NNAMDIAnd there are others of course for whom that 4 out of 5 would cause them to be really happy, right?
NNAMDIOnto Christian in Washington, D.C. Christian, you're on the air. Go ahead, please.
CHRISTIANOh, thank you, thank you. I'm a teacher. I work for many years in a school in the district. The supervisors only gave us a template of the expectations that they have on our job. One semester they come to the room to make observations based on that template. Then we have a meeting after school normally, where we have to grade our self with the same template. And then we compare the grades and see where are the discrepancies or what are the differences. And then we just make a discussion about that. I think that is awesome. I want to know what you think about it.
NNAMDIWhat do you think, Howard?
ROSSI mean, when I think -- it sounds like a relatively thoughtful process. And the fact that, you know, what you're speaking to, Christian, also is another thing that we found that really seems to help balancing out these discrepancies in the way different performance reviews are done. And that is getting broad input from people. That when you get various different voices into the conversation it tends to balance out individual biases.
ROSSIf I'm just doing something on my own, that's one thing. But if you're sitting down with your colleagues and kind of comparing notes like you're describing, than you're likely to catch each other over a period of time. You're not likely to notice, for example, that one person is a tougher rater than another one is or that one person has a particular thing that they're sensitive to. And because they're sensitive to it may not see something else that's right in front of them that could be influencing the performance review positively or negatively.
ROSSSo using broad input is another one of the factors that we usually recommend that people include in the process.
NNAMDIJohn, thank you -- I mean, Christian, thank you very much for your call. We're moving on to John in Bowie, Md. John, your turn. Go ahead, please.
JOHNYes. I was curious -- I was in federal government for 40 years, retired from that. And I was in the Army and also civil service. And in the Army the private gets an evaluation. Everybody gets evaluated in civil service. I was wondering, in the private sector do service workers get evaluated? Do construction workers get evaluated? I presume executives do so that's my question there.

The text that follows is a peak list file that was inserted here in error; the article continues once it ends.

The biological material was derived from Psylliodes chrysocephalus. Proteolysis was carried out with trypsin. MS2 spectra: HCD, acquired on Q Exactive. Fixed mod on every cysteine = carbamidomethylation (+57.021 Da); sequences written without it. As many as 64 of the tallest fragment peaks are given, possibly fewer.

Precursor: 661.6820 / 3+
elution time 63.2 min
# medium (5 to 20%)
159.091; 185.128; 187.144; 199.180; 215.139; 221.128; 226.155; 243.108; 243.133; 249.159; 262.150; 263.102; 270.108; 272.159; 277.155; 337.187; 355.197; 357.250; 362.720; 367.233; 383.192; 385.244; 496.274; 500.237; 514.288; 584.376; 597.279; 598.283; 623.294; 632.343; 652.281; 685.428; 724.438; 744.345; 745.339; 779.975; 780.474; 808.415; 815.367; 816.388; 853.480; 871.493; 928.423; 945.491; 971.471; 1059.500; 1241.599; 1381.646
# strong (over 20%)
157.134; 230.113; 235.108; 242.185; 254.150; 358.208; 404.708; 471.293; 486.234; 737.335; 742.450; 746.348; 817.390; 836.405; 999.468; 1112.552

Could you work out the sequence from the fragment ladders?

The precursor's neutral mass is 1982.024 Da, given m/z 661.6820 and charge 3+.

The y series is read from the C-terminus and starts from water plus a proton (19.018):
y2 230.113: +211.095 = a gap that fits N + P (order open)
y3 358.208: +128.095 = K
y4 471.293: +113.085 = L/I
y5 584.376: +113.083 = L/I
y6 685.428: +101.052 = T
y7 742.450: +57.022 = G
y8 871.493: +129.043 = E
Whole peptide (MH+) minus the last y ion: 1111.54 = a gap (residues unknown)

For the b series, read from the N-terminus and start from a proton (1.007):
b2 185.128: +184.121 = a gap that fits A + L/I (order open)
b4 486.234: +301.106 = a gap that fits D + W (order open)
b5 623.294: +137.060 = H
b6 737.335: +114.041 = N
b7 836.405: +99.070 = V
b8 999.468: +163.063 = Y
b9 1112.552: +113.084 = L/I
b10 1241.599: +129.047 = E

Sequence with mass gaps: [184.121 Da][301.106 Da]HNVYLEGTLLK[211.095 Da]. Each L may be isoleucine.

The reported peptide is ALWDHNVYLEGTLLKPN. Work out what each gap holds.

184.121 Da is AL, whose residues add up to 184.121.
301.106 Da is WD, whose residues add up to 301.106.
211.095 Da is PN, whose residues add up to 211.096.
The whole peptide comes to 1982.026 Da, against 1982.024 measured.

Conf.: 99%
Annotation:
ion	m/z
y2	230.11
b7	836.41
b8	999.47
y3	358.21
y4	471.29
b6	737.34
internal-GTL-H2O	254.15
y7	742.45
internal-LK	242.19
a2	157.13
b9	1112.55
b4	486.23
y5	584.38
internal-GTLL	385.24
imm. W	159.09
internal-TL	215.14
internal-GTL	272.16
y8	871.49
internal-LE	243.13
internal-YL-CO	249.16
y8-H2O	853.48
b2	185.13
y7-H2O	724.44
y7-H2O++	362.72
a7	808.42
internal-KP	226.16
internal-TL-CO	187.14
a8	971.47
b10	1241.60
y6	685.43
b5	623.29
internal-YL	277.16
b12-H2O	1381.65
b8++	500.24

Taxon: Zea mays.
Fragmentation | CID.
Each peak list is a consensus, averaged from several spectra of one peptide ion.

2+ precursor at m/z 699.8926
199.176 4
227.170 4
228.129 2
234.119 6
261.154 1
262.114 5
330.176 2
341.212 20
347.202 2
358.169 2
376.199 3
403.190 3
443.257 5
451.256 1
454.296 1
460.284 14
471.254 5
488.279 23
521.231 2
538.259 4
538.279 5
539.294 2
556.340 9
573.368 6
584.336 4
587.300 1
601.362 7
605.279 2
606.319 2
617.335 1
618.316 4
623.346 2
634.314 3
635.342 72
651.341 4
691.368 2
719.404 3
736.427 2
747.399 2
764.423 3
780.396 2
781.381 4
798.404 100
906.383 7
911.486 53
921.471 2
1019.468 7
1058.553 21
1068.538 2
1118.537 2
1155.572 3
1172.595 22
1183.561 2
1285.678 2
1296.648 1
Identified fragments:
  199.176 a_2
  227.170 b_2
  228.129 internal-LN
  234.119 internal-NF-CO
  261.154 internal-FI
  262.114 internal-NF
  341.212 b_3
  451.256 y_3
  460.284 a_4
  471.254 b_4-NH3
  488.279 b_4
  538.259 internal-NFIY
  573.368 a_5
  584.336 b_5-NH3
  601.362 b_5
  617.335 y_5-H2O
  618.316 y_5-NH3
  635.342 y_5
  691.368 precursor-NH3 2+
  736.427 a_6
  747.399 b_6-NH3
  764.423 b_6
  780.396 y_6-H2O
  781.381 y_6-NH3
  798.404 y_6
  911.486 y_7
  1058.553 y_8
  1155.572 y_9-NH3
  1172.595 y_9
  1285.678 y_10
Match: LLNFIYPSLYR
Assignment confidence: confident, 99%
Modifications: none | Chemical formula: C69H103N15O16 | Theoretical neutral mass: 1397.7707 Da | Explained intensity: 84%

ROSSIn my experience, John, it depends a lot on the company involved. I mean, there's some companies that do that very rigorously in most companies. Some companies, you know, too -- and most companies are somewhere in between. There are an awful lot of companies who have performance review processes but don't use them very effectively. They don't hold people accountable for really doing it.
ROSSI was just working with a law firm up in New York City two weeks ago, for example. They did put in this great performance review process and about 30 percent of the partners use it with their associates. So the challenge in a situation like that is if you happen to have somebody who you're working for uses it, you've got one experience, where somebody who doesn't has a completely different experience. And it makes for more variation.
ROSSI think my experience has been that it works less so in circumstances where people are doing repetitive tasks or more manual kinds of labor tasks where you're talking about. Like I don't know very many circumstances where people are doing construction work where you get performance reviews in the sense that we're talking about. It's usually much more of a subjective determination. Your foreman decides whether they like you or not. And that's, of course, very rife with personal relationship issues and all the biases we've been talking about.
NNAMDIAnd I know, Tori, that the study you and your colleagues conducted was asking oh, a couple hundred employees at a large university about performance review. Did they cover a broad range of professions within that university?
CULBERTSONYes. They were mostly staff positions. So any sort of staff position that you could imagine at a university was pretty much represented.
NNAMDIAny idea of how wide spread the use is in the private sector, I mean, outside of universities?
CULBERTSONYeah, you know, I would echo what Howard said but I would also say I think that everybody gets evaluated to the extent to which it's formal or to the extent to which we have informal feedback really varies. So even the construction worker, there's going to be something that going to determine whether that person gets called back for another job or not. So we still are going to evaluate performance. It's just it might not be this formal procedure that we're used to seeing in other organizations.
NNAMDIJohn, thank you for your call. We're talking about performance evaluations or feedback at work in general and hoping to hear from you about how it works in your job situation, 800-433-8850. If you do not have a formal feedback system in your workplace, do you wish you did? If you are an employer, do you have a formal feedback system in your workplace, especially if you're a private employer? Give us a call, 800-433-8850 or send email to email@example.com.